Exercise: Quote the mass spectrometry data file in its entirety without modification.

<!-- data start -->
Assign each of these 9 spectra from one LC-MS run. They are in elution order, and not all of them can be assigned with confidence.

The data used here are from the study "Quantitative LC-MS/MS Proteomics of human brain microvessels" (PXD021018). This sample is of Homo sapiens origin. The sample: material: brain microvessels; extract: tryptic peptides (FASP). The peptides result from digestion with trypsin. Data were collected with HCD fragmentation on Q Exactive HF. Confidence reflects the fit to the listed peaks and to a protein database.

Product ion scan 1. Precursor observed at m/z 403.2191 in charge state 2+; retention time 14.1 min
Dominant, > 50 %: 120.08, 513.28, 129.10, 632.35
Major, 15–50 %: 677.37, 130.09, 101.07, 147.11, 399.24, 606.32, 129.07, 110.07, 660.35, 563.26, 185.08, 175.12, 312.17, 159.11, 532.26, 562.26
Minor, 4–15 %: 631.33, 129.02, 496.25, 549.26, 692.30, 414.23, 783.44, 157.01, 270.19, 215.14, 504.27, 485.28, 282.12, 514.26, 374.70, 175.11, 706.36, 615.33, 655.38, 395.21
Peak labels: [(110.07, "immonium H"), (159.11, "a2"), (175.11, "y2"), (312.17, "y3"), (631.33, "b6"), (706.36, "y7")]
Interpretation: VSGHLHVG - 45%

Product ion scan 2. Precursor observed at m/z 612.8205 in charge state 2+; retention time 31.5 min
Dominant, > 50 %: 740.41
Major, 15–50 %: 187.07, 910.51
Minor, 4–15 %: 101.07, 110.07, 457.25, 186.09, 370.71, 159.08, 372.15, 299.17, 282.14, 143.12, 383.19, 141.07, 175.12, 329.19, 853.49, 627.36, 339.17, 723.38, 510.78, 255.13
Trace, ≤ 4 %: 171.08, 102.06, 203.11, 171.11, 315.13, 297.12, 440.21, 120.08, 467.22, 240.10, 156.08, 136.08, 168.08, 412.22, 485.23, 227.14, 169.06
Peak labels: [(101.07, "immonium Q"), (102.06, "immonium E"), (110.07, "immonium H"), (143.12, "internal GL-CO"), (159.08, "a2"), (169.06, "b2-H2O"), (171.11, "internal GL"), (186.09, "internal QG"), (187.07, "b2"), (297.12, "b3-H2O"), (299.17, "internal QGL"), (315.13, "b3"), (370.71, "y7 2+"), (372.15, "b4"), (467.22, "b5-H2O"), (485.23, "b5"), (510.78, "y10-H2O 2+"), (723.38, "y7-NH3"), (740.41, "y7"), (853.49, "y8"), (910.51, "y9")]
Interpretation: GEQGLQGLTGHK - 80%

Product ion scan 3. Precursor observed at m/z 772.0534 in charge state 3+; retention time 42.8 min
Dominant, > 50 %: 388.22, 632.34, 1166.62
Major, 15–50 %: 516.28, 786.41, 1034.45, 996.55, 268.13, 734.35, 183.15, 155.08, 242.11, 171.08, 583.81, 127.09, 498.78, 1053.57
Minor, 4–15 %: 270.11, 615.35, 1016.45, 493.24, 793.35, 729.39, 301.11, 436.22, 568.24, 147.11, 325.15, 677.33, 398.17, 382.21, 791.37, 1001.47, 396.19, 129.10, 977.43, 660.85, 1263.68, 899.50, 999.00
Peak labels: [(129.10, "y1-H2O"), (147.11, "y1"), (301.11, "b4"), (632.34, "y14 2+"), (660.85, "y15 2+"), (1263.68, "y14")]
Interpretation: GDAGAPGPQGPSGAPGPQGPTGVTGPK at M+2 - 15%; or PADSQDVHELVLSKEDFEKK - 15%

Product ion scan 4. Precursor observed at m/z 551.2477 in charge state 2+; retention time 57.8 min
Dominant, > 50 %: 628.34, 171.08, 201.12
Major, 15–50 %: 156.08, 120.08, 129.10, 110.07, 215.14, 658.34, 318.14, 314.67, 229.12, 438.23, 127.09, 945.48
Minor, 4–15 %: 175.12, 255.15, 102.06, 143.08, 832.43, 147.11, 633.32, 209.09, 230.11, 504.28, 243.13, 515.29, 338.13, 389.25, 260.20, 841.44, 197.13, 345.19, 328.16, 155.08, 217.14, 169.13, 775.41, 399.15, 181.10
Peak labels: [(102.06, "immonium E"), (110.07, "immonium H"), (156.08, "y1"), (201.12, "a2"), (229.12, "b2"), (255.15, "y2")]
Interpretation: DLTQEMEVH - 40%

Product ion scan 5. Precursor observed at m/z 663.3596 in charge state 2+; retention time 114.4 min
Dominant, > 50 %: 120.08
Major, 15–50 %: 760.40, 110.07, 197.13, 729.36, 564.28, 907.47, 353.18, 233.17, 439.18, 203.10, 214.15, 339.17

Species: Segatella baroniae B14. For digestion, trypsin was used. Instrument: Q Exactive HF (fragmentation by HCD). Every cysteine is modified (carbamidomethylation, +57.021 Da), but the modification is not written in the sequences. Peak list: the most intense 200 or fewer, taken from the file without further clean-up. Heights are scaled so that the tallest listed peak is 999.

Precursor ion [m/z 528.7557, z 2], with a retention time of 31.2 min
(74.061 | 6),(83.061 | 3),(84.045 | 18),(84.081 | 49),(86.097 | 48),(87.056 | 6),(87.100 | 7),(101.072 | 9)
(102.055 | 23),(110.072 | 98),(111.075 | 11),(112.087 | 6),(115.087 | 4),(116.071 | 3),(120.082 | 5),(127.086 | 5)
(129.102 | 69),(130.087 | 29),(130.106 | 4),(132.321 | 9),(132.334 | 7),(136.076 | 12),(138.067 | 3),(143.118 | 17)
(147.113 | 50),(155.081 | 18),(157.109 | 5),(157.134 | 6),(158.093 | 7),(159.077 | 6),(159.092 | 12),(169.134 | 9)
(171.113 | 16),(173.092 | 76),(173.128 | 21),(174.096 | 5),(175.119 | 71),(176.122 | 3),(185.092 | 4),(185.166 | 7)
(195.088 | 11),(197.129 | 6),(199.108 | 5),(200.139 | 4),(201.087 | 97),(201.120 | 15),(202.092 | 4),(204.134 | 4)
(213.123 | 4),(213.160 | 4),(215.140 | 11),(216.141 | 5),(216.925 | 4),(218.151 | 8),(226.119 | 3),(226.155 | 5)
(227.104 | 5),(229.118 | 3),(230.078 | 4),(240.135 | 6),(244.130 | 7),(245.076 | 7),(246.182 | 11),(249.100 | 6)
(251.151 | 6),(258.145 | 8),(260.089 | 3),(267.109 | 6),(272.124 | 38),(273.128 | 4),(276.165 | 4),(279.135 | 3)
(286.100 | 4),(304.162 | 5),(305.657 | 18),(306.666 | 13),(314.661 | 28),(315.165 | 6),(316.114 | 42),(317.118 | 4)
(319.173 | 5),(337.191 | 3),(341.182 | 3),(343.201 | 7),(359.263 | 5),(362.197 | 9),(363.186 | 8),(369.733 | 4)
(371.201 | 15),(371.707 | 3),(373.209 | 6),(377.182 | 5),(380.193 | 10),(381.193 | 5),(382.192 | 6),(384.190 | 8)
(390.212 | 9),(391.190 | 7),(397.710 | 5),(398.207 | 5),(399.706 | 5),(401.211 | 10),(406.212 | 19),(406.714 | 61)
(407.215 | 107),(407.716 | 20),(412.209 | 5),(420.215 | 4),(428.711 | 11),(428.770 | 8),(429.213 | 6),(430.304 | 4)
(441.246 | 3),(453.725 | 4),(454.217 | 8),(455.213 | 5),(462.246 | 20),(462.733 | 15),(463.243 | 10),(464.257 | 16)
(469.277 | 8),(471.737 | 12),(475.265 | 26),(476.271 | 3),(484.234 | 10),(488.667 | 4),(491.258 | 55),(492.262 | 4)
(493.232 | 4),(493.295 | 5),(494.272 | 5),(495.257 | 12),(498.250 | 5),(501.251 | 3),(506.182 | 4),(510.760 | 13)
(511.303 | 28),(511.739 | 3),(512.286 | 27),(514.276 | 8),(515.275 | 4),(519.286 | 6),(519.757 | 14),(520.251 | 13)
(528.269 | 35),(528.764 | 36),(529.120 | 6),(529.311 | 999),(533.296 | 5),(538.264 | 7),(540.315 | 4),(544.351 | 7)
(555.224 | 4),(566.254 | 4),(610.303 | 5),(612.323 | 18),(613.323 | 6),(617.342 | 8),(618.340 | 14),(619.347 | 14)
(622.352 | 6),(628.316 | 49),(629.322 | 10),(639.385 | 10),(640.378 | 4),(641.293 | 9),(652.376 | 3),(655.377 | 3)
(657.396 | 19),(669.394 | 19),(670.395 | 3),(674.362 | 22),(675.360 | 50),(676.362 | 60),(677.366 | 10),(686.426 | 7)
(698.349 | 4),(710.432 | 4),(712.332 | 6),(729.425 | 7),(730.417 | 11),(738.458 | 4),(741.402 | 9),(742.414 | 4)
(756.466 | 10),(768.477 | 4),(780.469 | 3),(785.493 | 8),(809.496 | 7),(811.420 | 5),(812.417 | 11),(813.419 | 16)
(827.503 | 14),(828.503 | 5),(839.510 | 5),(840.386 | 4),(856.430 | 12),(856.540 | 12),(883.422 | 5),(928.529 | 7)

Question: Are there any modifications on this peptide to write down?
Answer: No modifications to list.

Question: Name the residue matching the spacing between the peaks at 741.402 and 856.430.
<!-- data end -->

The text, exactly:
Assign each of these 9 spectra from one LC-MS run. They are in elution order, and not all of them can be assigned with confidence.

The data used here are from the study "Quantitative LC-MS/MS Proteomics of human brain microvessels" (PXD021018). This sample is of Homo sapiens origin. The sample: material: brain microvessels; extract: tryptic peptides (FASP). The peptides result from digestion with trypsin. Data were collected with HCD fragmentation on Q Exactive HF. Confidence reflects the fit to the listed peaks and to a protein database.

Product ion scan 1. Precursor observed at m/z 403.2191 in charge state 2+; retention time 14.1 min
Dominant, > 50 %: 120.08, 513.28, 129.10, 632.35
Major, 15–50 %: 677.37, 130.09, 101.07, 147.11, 399.24, 606.32, 129.07, 110.07, 660.35, 563.26, 185.08, 175.12, 312.17, 159.11, 532.26, 562.26
Minor, 4–15 %: 631.33, 129.02, 496.25, 549.26, 692.30, 414.23, 783.44, 157.01, 270.19, 215.14, 504.27, 485.28, 282.12, 514.26, 374.70, 175.11, 706.36, 615.33, 655.38, 395.21
Peak labels: [(110.07, "immonium H"), (159.11, "a2"), (175.11, "y2"), (312.17, "y3"), (631.33, "b6"), (706.36, "y7")]
Interpretation: VSGHLHVG - 45%

Product ion scan 2. Precursor observed at m/z 612.8205 in charge state 2+; retention time 31.5 min
Dominant, > 50 %: 740.41
Major, 15–50 %: 187.07, 910.51
Minor, 4–15 %: 101.07, 110.07, 457.25, 186.09, 370.71, 159.08, 372.15, 299.17, 282.14, 143.12, 383.19, 141.07, 175.12, 329.19, 853.49, 627.36, 339.17, 723.38, 510.78, 255.13
Trace, ≤ 4 %: 171.08, 102.06, 203.11, 171.11, 315.13, 297.12, 440.21, 120.08, 467.22, 240.10, 156.08, 136.08, 168.08, 412.22, 485.23, 227.14, 169.06
Peak labels: [(101.07, "immonium Q"), (102.06, "immonium E"), (110.07, "immonium H"), (143.12, "internal GL-CO"), (159.08, "a2"), (169.06, "b2-H2O"), (171.11, "internal GL"), (186.09, "internal QG"), (187.07, "b2"), (297.12, "b3-H2O"), (299.17, "internal QGL"), (315.13, "b3"), (370.71, "y7 2+"), (372.15, "b4"), (467.22, "b5-H2O"), (485.23, "b5"), (510.78, "y10-H2O 2+"), (723.38, "y7-NH3"), (740.41, "y7"), (853.49, "y8"), (910.51, "y9")]
Interpretation: GEQGLQGLTGHK - 80%

Product ion scan 3. Precursor observed at m/z 772.0534 in charge state 3+; retention time 42.8 min
Dominant, > 50 %: 388.22, 632.34, 1166.62
Major, 15–50 %: 516.28, 786.41, 1034.45, 996.55, 268.13, 734.35, 183.15, 155.08, 242.11, 171.08, 583.81, 127.09, 498.78, 1053.57
Minor, 4–15 %: 270.11, 615.35, 1016.45, 493.24, 793.35, 729.39, 301.11, 436.22, 568.24, 147.11, 325.15, 677.33, 398.17, 382.21, 791.37, 1001.47, 396.19, 129.10, 977.43, 660.85, 1263.68, 899.50, 999.00
Peak labels: [(129.10, "y1-H2O"), (147.11, "y1"), (301.11, "b4"), (632.34, "y14 2+"), (660.85, "y15 2+"), (1263.68, "y14")]
Interpretation: GDAGAPGPQGPSGAPGPQGPTGVTGPK at M+2 - 15%; or PADSQDVHELVLSKEDFEKK - 15%

Product ion scan 4. Precursor observed at m/z 551.2477 in charge state 2+; retention time 57.8 min
Dominant, > 50 %: 628.34, 171.08, 201.12
Major, 15–50 %: 156.08, 120.08, 129.10, 110.07, 215.14, 658.34, 318.14, 314.67, 229.12, 438.23, 127.09, 945.48
Minor, 4–15 %: 175.12, 255.15, 102.06, 143.08, 832.43, 147.11, 633.32, 209.09, 230.11, 504.28, 243.13, 515.29, 338.13, 389.25, 260.20, 841.44, 197.13, 345.19, 328.16, 155.08, 217.14, 169.13, 775.41, 399.15, 181.10
Peak labels: [(102.06, "immonium E"), (110.07, "immonium H"), (156.08, "y1"), (201.12, "a2"), (229.12, "b2"), (255.15, "y2")]
Interpretation: DLTQEMEVH - 40%

Product ion scan 5. Precursor observed at m/z 663.3596 in charge state 2+; retention time 114.4 min
Dominant, > 50 %: 120.08
Major, 15–50 %: 760.40, 110.07, 197.13, 729.36, 564.28, 907.47, 353.18, 233.17, 439.18, 203.10, 214.15, 339.17

Species: Segatella baroniae B14. For digestion, trypsin was used. Instrument: Q Exactive HF (fragmentation by HCD). Every cysteine is modified (carbamidomethylation, +57.021 Da), but the modification is not written in the sequences. Peak list: the most intense 200 or fewer, taken from the file without further clean-up. Heights are scaled so that the tallest listed peak is 999.

Precursor ion [m/z 528.7557, z 2], with a retention time of 31.2 min
(74.061 | 6),(83.061 | 3),(84.045 | 18),(84.081 | 49),(86.097 | 48),(87.056 | 6),(87.100 | 7),(101.072 | 9)
(102.055 | 23),(110.072 | 98),(111.075 | 11),(112.087 | 6),(115.087 | 4),(116.071 | 3),(120.082 | 5),(127.086 | 5)
(129.102 | 69),(130.087 | 29),(130.106 | 4),(132.321 | 9),(132.334 | 7),(136.076 | 12),(138.067 | 3),(143.118 | 17)
(147.113 | 50),(155.081 | 18),(157.109 | 5),(157.134 | 6),(158.093 | 7),(159.077 | 6),(159.092 | 12),(169.134 | 9)
(171.113 | 16),(173.092 | 76),(173.128 | 21),(174.096 | 5),(175.119 | 71),(176.122 | 3),(185.092 | 4),(185.166 | 7)
(195.088 | 11),(197.129 | 6),(199.108 | 5),(200.139 | 4),(201.087 | 97),(201.120 | 15),(202.092 | 4),(204.134 | 4)
(213.123 | 4),(213.160 | 4),(215.140 | 11),(216.141 | 5),(216.925 | 4),(218.151 | 8),(226.119 | 3),(226.155 | 5)
(227.104 | 5),(229.118 | 3),(230.078 | 4),(240.135 | 6),(244.130 | 7),(245.076 | 7),(246.182 | 11),(249.100 | 6)
(251.151 | 6),(258.145 | 8),(260.089 | 3),(267.109 | 6),(272.124 | 38),(273.128 | 4),(276.165 | 4),(279.135 | 3)
(286.100 | 4),(304.162 | 5),(305.657 | 18),(306.666 | 13),(314.661 | 28),(315.165 | 6),(316.114 | 42),(317.118 | 4)
(319.173 | 5),(337.191 | 3),(341.182 | 3),(343.201 | 7),(359.263 | 5),(362.197 | 9),(363.186 | 8),(369.733 | 4)
(371.201 | 15),(371.707 | 3),(373.209 | 6),(377.182 | 5),(380.193 | 10),(381.193 | 5),(382.192 | 6),(384.190 | 8)
(390.212 | 9),(391.190 | 7),(397.710 | 5),(398.207 | 5),(399.706 | 5),(401.211 | 10),(406.212 | 19),(406.714 | 61)
(407.215 | 107),(407.716 | 20),(412.209 | 5),(420.215 | 4),(428.711 | 11),(428.770 | 8),(429.213 | 6),(430.304 | 4)
(441.246 | 3),(453.725 | 4),(454.217 | 8),(455.213 | 5),(462.246 | 20),(462.733 | 15),(463.243 | 10),(464.257 | 16)
(469.277 | 8),(471.737 | 12),(475.265 | 26),(476.271 | 3),(484.234 | 10),(488.667 | 4),(491.258 | 55),(492.262 | 4)
(493.232 | 4),(493.295 | 5),(494.272 | 5),(495.257 | 12),(498.250 | 5),(501.251 | 3),(506.182 | 4),(510.760 | 13)
(511.303 | 28),(511.739 | 3),(512.286 | 27),(514.276 | 8),(515.275 | 4),(519.286 | 6),(519.757 | 14),(520.251 | 13)
(528.269 | 35),(528.764 | 36),(529.120 | 6),(529.311 | 999),(533.296 | 5),(538.264 | 7),(540.315 | 4),(544.351 | 7)
(555.224 | 4),(566.254 | 4),(610.303 | 5),(612.323 | 18),(613.323 | 6),(617.342 | 8),(618.340 | 14),(619.347 | 14)
(622.352 | 6),(628.316 | 49),(629.322 | 10),(639.385 | 10),(640.378 | 4),(641.293 | 9),(652.376 | 3),(655.377 | 3)
(657.396 | 19),(669.394 | 19),(670.395 | 3),(674.362 | 22),(675.360 | 50),(676.362 | 60),(677.366 | 10),(686.426 | 7)
(698.349 | 4),(710.432 | 4),(712.332 | 6),(729.425 | 7),(730.417 | 11),(738.458 | 4),(741.402 | 9),(742.414 | 4)
(756.466 | 10),(768.477 | 4),(780.469 | 3),(785.493 | 8),(809.496 | 7),(811.420 | 5),(812.417 | 11),(813.419 | 16)
(827.503 | 14),(828.503 | 5),(839.510 | 5),(840.386 | 4),(856.430 | 12),(856.540 | 12),(883.422 | 5),(928.529 | 7)

Question: Are there any modifications on this peptide to write down?
Answer: No modifications to list.

Question: Name the residue matching the spacing between the peaks at 741.402 and 856.430.